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Is the Gamestop battle of regular people versus hedge funds and Wall Street set to be a movie?

Some stories become future movies even though they are based on real events, think wolf of wall street and the big short, well the story we are about to bring you may well be one of them. US video games retailer Gamestop is at the centre of this particular story as the everyday person goes head to head with hedge funds and seem to be winning though this bubble may well burst before we know it. We tell you all you need to know about Gamestop.

What is Gamestop?

Gamestop is a US based bricks and mortar video games store which has been struggling particularly as there is an increasing shift to online sales. In fact its struggles were so bad that it had planned to close 450 stores this year. When the store closure announcement was made the stock was trading close to $3.25 last April. However on Tuesday it soared to another 92% and closed at $148 and at one point went as far as $400.

Why did Gamestop shares increase?

Now for those that are smart as all these hedge fund managers are, complex calculations and analysis would have told them that the future looks bleak for Gamestop and unless something outstanding happens like a merger, chances are that the shares would not be worth much, but the stock market doesn’t entirely work like that. It is all about supply and demand and behaviour.

So when a bunch of traders belonging to Reddit message board, WallStreetbets got together they decided to make Gamestop their main stock market focus and started buying as many shares as they could to try to grow the price of the stock at a time when hedge funds had shorted the stock as they thought it would go down and they will profit. In other words the Reddit users had bet against the hedge funds.

Not only did they buy the stock but they encouraged everyday investors often called retail investors to buy the stock too driving up the prices even more.

What are Reddit users angry about?

Reddit users proudly claimed victory as the stock continued to increase promoting it aggressively and pitching it as a battle of regular people versus hedge funds and big Wall Street firms.

One user wrote on Monday;

“We broke it. We broke GameStop’s stock at open,” the user wrote after the NYSE halted trading.

Another user posted;

“This is quite the experience for my first month in the stock market. Holding till infinity.”

Another user said:

“We’re literally more powerful than the big firms right now.”

Some went as far as accusing financial media of backing the Wall street players. In an open letter to CNBC, one Reddit user wrote:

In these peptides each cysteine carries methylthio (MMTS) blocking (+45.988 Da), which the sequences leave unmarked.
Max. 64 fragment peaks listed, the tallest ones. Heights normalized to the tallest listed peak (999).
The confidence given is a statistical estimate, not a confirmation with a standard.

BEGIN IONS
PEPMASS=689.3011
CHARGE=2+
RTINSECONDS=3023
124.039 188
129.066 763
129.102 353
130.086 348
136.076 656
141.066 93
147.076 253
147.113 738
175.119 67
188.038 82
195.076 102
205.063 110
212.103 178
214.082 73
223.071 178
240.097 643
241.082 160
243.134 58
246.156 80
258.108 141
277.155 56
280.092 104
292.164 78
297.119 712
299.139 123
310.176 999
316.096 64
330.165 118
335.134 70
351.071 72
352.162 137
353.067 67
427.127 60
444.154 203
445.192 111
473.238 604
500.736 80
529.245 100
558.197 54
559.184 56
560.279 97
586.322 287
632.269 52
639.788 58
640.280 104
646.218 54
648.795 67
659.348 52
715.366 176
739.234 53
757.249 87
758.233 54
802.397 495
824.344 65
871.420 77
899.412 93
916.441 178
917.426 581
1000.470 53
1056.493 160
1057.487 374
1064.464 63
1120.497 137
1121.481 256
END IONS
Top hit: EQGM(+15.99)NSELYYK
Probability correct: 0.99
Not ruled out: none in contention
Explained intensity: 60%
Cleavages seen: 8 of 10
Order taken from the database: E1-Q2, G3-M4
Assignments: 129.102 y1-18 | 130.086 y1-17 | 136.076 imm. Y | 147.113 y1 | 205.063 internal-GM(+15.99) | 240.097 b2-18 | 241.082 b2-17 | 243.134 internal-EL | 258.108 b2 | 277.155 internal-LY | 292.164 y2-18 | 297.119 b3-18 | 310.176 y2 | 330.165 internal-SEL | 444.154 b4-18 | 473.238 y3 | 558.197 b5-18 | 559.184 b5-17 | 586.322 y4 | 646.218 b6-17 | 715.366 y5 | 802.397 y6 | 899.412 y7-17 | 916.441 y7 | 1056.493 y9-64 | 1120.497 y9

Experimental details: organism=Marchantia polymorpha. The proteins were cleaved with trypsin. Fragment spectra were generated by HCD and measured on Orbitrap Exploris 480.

“Your contempt for the retail investor (your audience) is palpable and if you don’t get it together, you’ll lose an entire new generation of investors.”

According to the BBC, the Reddit users smell blood. Analyst Neil Wilson says that, from reading the Reddit chat threads, the day traders' battle with Wall Street is clearly personal.

"Among the many aspects of this story that are strange, what is so unusual is the peculiar vigilante morality of the traders pumping the stock. They seem hell-bent on taking on Wall Street, they seem to hate hedge funds and threads are peppered with insults about 'boomer' money.
"It's a generational fight, redistributive and all about robbing the rich to give to the millennial 'poor'."

Will it end badly?

Many big investors continue to hold their Gamestop stock and believe the tide will turn and the shares will come back down.

"These are not normal times and while the [Reddit] thing is fascinating to watch, I can't help but think that this is unlikely to end well for someone," Deutsche Bank strategist Jim Reid said according to the BBC.

And tears and headaches may well be how it ends. Let’s not forget regulators have the duty to crack down on market manipulation and this may well be an example of exactly that.

Jacob Frenkel, a former lawyer at the Securities and Exchange Commission, the main US financial regulator, said:

"Such volatile trading fuelled by opinions where there appears to be little corporate activity to justify the price movement is exactly what SEC investigations are made of."

Although others take a differing view and think this is just an example of a different way of investing. A fund expert at VanEck claims this is representative of changes and the future direction where individual traders are on the rise.


What happens next in the Gamestop saga waits to be seen, but as is common in the stock market world there are winners and there are losers. Speculative trading is risky and there may well be lessons learnt on both sides once this is over. The movie if one is made may well shed better light into all this.

Have It All Daily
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